Nick Krieger (@nckrieger):
First, a little quiz: When can the Governor of Michigan unilaterally amend or repeal a state statute without the participation of the Michigan Legislature? Ok, it’s kind of a trick question — but also kind of not.
The answer: When he or she is reorganizing the executive branch of state government.
The delegates to the Constitutional Convention of 1961-1962 believed that it was important for the Governor to be able to regularly reorganize the executive branch of state government without seeking the Legislature’s approval. Hence, they drew on the already-existing powers granted by 1958 PA 125, and enshrined broad executive reorganization authority in the 1963 state constitution.
Today, the Governor of Michigan enjoys immense constitutional power to reorganize the executive branch of state government, subject only to disapproval by a majority vote in both houses of the Legislature. Article 5, § 2 of the Michigan Constitution of 1963 provides in relevant part:
[T]he governor may make changes in the organization of the executive branch or in the assignment of functions among its units which he considers necessary for efficient administration. Where these changes require the force of law, they shall be set forth in executive orders and submitted to the legislature. Thereafter the legislature shall have 60 calendar days of a regular session, or a full regular session if of shorter duration, to disapprove each executive order. Unless disapproved in both houses by a resolution concurred in by a majority of the members elected to and serving in each house, each order shall become effective at a date thereafter to be designated by the governor.
Unlike most executive orders issued by the Governor, executive orders pertaining to the organization of the executive branch or the reassignment of executive functions have “the force of law,” and are constitutionally afforded the same rank as acts of the Legislature. Indeed, executive reorganization orders are typically codified and included in the Michigan Compiled Laws. In essence, they are equivalent to state statutes, and often amend or repeal existing law.
Consider the State School Reform/Redesign Office (“SRRO”). When the Legislature created the SRRO in 2009, it placed the office within the Department of Education, to be overseen by the Superintendent of Public Instruction — an official who is employed by the elected State Board of Education. Among other things, the Legislature gave the Superintendent of Public Instruction the power to appoint the state school reform/redesign officer, the official who leads the SRRO. The SRRO remained in the Department of Education until 2015, when Governor Rick Snyder unilaterally transferred it from the Department of Education to the Department of Technology, Management & Budget (“DTMB”) by way of Executive Order 2015-9. In the same order, Snyder reassigned numerous functions from the Superintendent of Public Instruction to the state school reform/redesign officer, and changed the way in which the state school reform/redesign officer is chosen. In particular, the authority to appoint the state school reform/redesign officer was stripped from the Superintendent of Public Instruction and given to the DTMB Director, an official chosen directly by the Governor. In one fell swoop, Executive Order 2015-9 completely changed the way the SRRO operates; and it was all done without so much as asking the Legislature.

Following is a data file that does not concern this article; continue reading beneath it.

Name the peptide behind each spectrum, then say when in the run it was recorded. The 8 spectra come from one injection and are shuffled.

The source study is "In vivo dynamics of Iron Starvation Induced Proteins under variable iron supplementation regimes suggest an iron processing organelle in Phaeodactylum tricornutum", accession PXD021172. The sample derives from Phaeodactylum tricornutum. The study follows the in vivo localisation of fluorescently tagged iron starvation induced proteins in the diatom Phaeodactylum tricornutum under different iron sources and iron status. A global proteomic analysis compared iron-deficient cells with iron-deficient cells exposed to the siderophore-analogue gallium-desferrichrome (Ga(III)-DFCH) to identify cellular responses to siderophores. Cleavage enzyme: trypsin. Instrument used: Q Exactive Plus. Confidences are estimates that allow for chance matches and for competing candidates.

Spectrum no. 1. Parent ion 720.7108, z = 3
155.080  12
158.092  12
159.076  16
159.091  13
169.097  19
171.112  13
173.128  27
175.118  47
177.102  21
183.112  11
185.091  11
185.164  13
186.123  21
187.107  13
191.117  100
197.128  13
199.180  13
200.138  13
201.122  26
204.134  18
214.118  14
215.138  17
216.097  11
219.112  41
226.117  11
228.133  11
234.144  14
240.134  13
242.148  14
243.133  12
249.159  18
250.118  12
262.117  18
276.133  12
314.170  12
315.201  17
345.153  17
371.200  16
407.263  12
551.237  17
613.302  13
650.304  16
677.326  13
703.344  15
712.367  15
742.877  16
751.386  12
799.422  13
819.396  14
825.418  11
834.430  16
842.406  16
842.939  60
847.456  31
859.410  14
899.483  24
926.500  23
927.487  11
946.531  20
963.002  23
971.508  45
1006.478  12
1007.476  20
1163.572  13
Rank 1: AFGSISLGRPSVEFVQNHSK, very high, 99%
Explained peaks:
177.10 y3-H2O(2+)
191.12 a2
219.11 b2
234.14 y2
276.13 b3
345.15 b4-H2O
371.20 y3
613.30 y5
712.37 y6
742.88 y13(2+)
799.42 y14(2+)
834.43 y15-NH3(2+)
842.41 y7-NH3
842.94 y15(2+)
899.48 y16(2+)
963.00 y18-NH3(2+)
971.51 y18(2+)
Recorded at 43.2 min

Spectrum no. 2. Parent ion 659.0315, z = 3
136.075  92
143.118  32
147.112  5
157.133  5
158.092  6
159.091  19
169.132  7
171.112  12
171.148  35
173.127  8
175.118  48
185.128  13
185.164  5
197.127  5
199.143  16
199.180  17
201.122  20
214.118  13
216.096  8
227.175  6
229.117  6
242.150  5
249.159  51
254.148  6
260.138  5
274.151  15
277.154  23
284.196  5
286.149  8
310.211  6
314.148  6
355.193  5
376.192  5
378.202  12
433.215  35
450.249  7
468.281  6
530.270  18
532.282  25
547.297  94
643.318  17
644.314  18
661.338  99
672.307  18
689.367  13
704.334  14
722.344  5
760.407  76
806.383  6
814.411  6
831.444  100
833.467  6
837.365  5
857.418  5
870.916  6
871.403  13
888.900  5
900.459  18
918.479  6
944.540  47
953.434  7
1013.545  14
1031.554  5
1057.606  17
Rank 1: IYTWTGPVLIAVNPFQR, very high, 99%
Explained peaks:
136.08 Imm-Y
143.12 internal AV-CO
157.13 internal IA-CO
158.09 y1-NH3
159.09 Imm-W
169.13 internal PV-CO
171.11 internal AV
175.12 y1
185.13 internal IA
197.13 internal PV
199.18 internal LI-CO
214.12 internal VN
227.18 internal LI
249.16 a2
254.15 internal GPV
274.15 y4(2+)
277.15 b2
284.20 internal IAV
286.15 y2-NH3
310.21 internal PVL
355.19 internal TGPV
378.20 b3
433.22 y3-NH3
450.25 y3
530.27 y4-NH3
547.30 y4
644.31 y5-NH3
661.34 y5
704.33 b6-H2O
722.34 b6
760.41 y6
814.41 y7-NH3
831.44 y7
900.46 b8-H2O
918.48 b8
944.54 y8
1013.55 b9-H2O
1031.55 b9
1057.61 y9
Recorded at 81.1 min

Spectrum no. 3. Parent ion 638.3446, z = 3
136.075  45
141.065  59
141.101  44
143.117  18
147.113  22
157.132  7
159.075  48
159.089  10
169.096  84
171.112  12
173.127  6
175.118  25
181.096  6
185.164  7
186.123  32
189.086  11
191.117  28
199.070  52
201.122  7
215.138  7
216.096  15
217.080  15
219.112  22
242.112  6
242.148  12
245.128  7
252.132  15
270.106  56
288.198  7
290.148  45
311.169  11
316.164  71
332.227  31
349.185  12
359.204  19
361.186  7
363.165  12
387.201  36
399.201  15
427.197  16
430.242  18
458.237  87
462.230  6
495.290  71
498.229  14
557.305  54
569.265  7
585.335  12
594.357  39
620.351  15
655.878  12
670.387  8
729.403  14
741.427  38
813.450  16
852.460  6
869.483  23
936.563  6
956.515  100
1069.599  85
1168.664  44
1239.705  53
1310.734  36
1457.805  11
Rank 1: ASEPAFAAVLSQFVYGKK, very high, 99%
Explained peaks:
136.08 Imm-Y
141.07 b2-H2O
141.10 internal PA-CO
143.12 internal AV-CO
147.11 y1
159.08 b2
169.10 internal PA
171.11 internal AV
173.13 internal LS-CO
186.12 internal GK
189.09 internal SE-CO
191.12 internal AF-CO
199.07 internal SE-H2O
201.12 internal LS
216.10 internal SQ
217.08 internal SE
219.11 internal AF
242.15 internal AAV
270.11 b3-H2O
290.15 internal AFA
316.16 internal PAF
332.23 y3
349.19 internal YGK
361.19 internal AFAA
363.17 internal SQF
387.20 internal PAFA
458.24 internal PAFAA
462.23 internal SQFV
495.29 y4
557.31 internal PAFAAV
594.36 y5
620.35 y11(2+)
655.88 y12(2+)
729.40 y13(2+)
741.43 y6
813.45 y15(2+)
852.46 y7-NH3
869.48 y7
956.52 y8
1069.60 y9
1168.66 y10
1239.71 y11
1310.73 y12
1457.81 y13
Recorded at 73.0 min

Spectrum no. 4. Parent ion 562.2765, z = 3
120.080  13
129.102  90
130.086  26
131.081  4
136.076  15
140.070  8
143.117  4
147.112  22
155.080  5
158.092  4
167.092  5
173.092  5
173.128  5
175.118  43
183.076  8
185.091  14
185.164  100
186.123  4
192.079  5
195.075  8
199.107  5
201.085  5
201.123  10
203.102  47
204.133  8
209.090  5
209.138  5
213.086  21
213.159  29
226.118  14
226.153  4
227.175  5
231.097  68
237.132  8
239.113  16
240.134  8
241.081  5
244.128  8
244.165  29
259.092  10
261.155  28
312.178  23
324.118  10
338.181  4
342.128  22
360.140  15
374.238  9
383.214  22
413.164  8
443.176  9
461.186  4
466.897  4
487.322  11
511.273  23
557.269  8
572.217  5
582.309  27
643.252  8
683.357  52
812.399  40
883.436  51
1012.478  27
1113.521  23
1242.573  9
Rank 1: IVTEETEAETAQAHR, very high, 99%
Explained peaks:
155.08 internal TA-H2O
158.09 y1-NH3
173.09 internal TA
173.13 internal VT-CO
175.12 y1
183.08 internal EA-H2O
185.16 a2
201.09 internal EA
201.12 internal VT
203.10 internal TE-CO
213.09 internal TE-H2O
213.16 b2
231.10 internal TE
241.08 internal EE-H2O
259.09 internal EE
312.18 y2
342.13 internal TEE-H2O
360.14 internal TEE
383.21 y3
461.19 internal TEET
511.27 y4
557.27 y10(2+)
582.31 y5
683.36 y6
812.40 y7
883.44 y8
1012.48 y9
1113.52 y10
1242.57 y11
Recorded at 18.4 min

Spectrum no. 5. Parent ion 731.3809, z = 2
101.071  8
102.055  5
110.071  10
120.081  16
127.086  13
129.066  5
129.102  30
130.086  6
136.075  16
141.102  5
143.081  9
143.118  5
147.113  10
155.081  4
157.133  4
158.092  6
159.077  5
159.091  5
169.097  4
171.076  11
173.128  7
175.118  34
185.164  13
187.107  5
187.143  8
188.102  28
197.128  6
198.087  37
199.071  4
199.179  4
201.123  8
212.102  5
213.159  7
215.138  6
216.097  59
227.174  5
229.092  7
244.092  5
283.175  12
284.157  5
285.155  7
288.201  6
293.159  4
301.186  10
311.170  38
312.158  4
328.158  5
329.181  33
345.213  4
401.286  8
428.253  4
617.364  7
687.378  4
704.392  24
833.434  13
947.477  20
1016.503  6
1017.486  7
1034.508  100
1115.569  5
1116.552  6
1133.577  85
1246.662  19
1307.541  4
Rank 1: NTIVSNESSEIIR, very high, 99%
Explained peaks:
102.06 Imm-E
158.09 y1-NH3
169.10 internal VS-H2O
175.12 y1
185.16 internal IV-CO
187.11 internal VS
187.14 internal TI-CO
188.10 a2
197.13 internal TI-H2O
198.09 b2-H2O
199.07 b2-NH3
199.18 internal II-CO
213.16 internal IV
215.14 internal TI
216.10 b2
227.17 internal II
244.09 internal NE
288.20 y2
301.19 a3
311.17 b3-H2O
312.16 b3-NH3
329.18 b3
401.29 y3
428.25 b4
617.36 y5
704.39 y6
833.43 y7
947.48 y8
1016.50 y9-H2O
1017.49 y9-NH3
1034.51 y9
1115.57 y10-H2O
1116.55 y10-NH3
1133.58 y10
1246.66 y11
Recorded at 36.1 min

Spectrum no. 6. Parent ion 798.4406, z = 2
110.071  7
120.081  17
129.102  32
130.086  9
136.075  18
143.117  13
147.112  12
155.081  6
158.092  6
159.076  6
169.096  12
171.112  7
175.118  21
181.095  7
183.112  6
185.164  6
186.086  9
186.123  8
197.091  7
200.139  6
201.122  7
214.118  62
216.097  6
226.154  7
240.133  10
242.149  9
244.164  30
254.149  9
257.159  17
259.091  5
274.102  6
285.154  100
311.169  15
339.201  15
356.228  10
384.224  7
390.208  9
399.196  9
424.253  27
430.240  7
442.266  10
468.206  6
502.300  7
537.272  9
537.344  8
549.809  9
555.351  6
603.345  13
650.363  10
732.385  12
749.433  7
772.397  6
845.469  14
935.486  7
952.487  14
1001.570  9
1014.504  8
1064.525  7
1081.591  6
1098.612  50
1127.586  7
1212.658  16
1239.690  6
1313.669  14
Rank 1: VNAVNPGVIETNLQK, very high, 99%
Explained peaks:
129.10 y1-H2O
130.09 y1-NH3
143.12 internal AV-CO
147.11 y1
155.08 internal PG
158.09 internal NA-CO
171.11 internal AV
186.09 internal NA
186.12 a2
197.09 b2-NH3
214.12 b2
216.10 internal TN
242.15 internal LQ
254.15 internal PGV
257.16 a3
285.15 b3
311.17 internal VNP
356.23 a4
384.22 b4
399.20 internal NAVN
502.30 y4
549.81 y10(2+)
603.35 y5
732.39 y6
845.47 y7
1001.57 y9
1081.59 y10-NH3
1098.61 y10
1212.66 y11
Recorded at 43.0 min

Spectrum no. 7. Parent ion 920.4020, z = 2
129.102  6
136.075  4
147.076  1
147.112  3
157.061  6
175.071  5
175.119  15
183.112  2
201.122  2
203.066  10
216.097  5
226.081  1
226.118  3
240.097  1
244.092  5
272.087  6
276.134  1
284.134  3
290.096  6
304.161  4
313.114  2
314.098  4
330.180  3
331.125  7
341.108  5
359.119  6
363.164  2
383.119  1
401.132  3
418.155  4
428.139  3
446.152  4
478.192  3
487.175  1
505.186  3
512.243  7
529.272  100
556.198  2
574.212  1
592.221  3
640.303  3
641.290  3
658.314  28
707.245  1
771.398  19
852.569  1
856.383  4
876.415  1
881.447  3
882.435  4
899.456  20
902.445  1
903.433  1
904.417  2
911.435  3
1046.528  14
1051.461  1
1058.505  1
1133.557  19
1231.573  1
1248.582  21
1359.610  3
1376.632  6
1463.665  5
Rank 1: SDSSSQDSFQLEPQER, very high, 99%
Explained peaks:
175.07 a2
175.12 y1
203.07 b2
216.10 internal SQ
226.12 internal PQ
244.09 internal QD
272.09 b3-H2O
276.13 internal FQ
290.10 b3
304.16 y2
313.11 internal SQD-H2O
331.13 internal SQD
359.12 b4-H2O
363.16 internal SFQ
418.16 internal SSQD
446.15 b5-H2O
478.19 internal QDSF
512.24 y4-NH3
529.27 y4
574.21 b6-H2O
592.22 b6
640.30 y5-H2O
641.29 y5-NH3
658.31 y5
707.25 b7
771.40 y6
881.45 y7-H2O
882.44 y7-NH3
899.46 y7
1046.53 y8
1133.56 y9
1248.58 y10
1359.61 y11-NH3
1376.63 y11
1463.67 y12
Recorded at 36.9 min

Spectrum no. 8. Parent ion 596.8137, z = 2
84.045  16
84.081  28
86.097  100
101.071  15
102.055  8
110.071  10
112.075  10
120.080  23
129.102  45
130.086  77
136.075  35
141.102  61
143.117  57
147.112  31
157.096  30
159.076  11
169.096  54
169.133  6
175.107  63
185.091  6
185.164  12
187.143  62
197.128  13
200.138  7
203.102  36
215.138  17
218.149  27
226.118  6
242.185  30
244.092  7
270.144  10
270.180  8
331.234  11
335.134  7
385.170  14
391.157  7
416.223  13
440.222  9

Of course, lawmakers could have disapproved Executive Order 2015-9 by taking action in both houses. But the GOP-controlled Legislature did nothing, blithely deferring to Snyder and allowing the order to take effect.
Would the SRRO be planning to use the 2015 M-STEP scores to close low-performing schools if the agency had remained where the Legislature originally put it — in the Department of Education? I doubt it. Since the SRRO has been moved to the DTMB, however, the school reform/redesign officer apparently no longer feels compelled to abide by the Department of Education’s promise not to use the 2015 test results in this manner. Whatever you think about the need for a strong Governor and the importance of flexibility in executive branch reorganization, you must admit that the Legislature’s decision to place the SRRO in the Department of Education made eminently more sense than the Governor’s decision to transfer it to the DTMB. After all, the Department of Education actually has something to do with schools; the DTMB does not.
That brings me to my last point: Article 5, § 2 of the Michigan Constitution states that executive agencies “shall be grouped as far as practicable according to major purposes.” School reform/redesign officer Natasha Baker has said that the major purpose of the SRRO is “to take the schools in the bottom 5% and move them to the top 25%.”
The constitutional purpose of the Department of Education is to oversee and supervise public schools. By contrast, the purpose of the DTMB is mostly budgetary — its function is to keep an eye on the state’s bottom line. If the real purpose of the SRRO is to help improve Michigan’s struggling public schools, as Baker insists, then the Governor violated the spirit of the Michigan Constitution by removing it from the Department of Education and grouping it with entirely unrelated agencies in the DTMB. On the other hand, if the major purpose of the SRRO is actually to save money by closing public schools and shifting the expense to lower-cost or nonpublic alternatives, as I suspect it might be, maybe I shouldn’t be so hard on the Governor. Perhaps it does belong in the DTMB after all — a department that has everything to do with cutting costs and nothing to do with improving education.